November Q&A: Readers’ questions answered

Oct. 19, 2022

I wonder if you might be able to shed a little light on an issue that we are trying to resolve at our lab. We received a call from a nephrologist about our eGFR equation because we still have a difference in our equation for African-American individuals. I have been researching to find another equation. What I have found so far is a lot of discussion about how this needs to be changed, but I have not actually been able to find anyone with a new equation to provide the best care for all patients. One option would be to just remove the multiplier, but I am not sure that is what is being considered acceptable. Any help that you can provide would be greatly appreciated.

Generating accurate estimates of the glomerular filtration rate (GFR) is not an easy thing to do. Most often, estimates are generated by using serum levels of filtration markers like creatinine and cystatin C, however, there are a number of sources of variability that are unrelated to renal function. Several different GFR estimating equations have been developed in an attempt to deal with these non-renal sources of variability, and although they may improve the estimation of GFR, none of them are perfect.

In some clinical situations, estimates can be quite inaccurate such as when serum concentrations are changing rapidly as with acute kidney injury. Additional characteristics that may alter the accuracy of creatinine-based GFR estimates include degree of patient muscle mass and a high vs. low protein diet. So it is important for clinicians to understand the limitations of estimating GFR across a variety of different patients and clinical scenarios.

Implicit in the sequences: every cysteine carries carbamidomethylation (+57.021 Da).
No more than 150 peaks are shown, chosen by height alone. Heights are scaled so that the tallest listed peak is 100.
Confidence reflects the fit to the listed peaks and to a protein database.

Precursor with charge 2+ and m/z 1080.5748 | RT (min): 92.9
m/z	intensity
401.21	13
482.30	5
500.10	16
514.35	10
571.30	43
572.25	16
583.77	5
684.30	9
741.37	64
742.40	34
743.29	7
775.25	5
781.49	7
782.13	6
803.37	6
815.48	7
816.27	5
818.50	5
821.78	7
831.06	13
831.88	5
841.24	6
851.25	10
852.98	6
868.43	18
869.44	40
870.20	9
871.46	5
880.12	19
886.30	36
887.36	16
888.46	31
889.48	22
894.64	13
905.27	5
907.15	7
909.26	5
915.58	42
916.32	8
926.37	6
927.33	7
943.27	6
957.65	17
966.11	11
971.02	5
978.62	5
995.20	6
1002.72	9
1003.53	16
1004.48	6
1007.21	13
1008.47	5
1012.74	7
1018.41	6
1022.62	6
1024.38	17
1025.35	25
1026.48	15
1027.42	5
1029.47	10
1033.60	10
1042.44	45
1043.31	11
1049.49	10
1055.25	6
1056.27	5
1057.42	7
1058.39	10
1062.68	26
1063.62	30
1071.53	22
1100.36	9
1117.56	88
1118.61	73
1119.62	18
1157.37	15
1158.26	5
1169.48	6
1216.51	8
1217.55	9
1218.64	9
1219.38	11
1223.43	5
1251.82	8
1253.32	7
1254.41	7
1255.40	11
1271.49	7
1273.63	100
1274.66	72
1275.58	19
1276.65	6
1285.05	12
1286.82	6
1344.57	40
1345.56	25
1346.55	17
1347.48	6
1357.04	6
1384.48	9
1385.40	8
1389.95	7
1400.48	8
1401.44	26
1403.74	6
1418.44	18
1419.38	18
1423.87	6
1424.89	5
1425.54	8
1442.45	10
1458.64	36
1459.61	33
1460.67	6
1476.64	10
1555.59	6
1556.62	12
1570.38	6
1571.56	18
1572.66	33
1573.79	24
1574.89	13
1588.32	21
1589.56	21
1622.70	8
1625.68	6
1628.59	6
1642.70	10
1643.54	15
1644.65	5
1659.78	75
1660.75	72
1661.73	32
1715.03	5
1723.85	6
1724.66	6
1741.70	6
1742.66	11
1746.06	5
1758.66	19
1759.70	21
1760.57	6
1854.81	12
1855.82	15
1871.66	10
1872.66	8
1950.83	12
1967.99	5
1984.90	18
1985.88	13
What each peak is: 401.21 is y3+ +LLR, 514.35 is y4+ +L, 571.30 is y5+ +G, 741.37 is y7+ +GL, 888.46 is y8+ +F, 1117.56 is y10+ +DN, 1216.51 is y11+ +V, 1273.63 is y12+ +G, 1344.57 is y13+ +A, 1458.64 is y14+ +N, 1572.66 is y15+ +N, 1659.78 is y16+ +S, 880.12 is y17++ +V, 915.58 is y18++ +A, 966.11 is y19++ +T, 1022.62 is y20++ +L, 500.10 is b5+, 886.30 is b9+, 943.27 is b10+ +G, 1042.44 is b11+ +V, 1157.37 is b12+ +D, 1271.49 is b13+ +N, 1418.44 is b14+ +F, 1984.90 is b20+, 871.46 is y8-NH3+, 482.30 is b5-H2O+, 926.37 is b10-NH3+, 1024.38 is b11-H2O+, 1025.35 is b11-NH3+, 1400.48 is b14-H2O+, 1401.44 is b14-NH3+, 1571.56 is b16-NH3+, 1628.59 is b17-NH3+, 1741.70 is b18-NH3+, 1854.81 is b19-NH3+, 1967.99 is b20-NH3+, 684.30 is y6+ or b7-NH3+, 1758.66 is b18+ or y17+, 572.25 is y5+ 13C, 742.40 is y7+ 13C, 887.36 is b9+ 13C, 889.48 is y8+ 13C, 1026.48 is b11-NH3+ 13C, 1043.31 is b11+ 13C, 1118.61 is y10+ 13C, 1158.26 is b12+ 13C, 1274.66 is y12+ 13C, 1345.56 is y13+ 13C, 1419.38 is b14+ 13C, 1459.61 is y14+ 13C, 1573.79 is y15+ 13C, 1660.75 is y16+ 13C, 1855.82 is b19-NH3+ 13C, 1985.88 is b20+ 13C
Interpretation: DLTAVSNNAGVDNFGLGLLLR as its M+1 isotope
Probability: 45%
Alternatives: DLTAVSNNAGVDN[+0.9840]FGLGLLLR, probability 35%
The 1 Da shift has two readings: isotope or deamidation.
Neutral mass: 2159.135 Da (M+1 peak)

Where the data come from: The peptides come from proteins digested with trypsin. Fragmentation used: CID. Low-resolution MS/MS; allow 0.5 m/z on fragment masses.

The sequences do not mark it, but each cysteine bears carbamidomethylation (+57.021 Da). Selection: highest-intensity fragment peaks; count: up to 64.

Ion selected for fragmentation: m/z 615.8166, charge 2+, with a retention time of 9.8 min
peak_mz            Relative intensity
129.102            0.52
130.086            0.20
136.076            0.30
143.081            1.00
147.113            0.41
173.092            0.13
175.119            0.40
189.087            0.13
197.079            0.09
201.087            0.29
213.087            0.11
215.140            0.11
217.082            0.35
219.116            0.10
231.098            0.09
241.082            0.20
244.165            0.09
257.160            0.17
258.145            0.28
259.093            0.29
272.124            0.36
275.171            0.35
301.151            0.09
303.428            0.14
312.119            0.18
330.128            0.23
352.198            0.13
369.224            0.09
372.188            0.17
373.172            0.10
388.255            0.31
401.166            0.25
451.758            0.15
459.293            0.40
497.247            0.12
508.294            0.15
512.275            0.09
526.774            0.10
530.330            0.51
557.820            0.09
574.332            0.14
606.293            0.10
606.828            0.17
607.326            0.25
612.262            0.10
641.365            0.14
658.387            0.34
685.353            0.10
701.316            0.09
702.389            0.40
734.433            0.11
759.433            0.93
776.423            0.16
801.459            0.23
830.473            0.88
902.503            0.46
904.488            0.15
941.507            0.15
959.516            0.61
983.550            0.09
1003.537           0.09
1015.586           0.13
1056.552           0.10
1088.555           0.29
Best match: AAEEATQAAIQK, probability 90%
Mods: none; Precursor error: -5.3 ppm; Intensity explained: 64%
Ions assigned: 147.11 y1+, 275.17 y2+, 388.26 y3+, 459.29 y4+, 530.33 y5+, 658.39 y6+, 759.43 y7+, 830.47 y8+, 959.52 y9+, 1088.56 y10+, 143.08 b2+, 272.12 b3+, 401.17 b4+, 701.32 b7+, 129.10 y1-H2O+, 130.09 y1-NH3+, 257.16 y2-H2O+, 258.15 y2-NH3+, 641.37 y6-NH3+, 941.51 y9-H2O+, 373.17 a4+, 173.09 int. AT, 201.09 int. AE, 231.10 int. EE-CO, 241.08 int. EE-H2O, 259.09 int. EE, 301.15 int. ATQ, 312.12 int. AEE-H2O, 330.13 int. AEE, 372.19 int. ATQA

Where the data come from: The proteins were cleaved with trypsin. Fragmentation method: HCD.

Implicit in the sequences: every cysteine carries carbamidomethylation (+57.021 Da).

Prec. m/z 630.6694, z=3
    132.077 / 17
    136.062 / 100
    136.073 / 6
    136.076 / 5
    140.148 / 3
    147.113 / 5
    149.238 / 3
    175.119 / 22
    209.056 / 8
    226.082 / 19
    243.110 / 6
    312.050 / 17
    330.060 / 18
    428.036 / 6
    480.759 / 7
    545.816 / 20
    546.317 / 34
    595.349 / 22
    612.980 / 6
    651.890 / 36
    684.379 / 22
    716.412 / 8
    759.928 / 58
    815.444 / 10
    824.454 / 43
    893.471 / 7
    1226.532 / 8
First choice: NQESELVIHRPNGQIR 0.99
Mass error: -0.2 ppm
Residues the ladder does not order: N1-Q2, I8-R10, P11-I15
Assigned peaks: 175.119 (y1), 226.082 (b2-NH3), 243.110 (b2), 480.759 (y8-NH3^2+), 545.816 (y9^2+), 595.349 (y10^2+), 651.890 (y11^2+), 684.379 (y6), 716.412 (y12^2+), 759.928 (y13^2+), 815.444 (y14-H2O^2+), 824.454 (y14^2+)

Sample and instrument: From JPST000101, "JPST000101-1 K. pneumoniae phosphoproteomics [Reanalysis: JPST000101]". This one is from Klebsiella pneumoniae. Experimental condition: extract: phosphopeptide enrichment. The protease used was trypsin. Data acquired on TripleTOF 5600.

The most commonly used equation is the CKD-EPI equation, however, this estimation calculator recently underwent a revision in 2021 in which race was removed. This change was based on an analysis of more than 3,000 participants from four different cohorts in the United States. This 2021 version of the CKD-EPI calculator is officially recommended by the American Society of Nephrology and the National Kidney Foundation, however, clinicians should be aware of situations where the accuracy of this estimate might be negatively impacted and take additional steps to confirm renal function using other methods such as cystatin C or the calculation of creatinine clearance using 24-hour urine collection.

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